IT would be overambitious to make too many generalizations from last weekend's vote for the new European Parliament, which in-volved some 5,300 candidates in 12 countries from 200 parties vying for 567 seats. But the voting served as a weather vane for political currents stirring within the European Union members individually and collectively.
Perhaps most significant for the union was the unexpectedly strong vote in Austria in favor of joining. Pre-vote polls had the outcome in doubt; yet Austrians enthusiastically said ``yes'' to membership by a 2-to-1 margin. Whatever the union's struggles - including defining the level of comfort among members with the idea of yielding some sovereignty - the Austrian vote showed the deep appeal the union holds for someone outside looking in. Austria's mood may signal what's to come when Finland, Norway, and Sweden vote later this year.
Depending on whether unaligned new parliament members join with established right- or left-of-center blocs, the parliament may be seen to be moving a bit left or right. No matter. More noteworthy was the lack of success of extremist parties. In Germany, the EU's most crucial member, both the right-wing Republican Party and the Party of Democratic Socialism (for-mer communists) failed to win seats.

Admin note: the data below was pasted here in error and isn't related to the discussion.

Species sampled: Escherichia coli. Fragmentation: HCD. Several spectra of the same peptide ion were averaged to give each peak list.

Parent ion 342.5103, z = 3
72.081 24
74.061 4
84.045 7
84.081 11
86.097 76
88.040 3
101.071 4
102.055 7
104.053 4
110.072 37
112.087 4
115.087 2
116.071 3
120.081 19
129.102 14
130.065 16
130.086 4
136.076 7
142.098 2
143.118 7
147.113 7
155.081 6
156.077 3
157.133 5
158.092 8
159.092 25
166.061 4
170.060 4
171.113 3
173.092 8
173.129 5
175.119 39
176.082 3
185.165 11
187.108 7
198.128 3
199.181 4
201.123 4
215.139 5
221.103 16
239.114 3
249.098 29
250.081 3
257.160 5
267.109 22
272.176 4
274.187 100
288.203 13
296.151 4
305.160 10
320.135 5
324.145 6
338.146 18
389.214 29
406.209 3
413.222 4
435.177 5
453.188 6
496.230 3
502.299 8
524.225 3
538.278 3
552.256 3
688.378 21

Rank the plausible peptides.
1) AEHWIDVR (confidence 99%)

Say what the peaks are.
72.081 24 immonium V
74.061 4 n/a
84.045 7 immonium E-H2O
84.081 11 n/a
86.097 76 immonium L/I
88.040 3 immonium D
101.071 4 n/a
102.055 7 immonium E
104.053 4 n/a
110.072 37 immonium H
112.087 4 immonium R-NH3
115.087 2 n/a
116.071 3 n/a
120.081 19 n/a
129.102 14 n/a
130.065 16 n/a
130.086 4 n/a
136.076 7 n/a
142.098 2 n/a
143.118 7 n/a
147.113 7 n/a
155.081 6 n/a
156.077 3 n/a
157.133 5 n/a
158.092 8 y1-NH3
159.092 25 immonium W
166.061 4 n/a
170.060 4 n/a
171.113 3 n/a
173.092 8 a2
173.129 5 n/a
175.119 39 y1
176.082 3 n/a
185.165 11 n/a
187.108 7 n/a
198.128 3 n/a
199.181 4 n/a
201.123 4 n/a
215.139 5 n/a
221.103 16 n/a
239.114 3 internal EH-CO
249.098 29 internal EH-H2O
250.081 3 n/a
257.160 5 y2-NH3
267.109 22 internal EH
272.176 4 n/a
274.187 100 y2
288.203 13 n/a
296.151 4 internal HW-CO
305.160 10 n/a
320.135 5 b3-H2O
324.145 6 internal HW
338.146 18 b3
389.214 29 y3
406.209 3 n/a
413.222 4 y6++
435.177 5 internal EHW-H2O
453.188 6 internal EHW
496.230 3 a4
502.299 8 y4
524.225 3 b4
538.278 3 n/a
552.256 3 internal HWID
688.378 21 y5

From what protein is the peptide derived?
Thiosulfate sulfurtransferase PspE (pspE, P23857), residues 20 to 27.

As expected, low turnouts and voting for opposition parties registered voter discontent with many governments. But opposition parties were damaged as well. Achille Occhetto of Italy's Democratic Party of the Left resigned after a poorer-than-promised showing. Helmut Kohl and Germany's Christian Democrats were a surprise, doing better than in 1989, a result which may force a rethinking of Kohl's reelection chances in October.
In Britain, Conservatives had pre-arranged damage control by predicting a disaster, perhaps only 10 or 12 seats. They won 18, to Labour's 62. But that spin won't disguise the worst Conservative showing in decades. A prompt cabinet shake-up is almost certain, with John Major vowing in defeat to defend his party leadership against all comers later this year.
As it convenes, the new Euro-parliament will find itself only beginning to wield any true legislative powers. Nonetheless, this vote represents an important milestone as Europeans edge gingerly toward a closer union.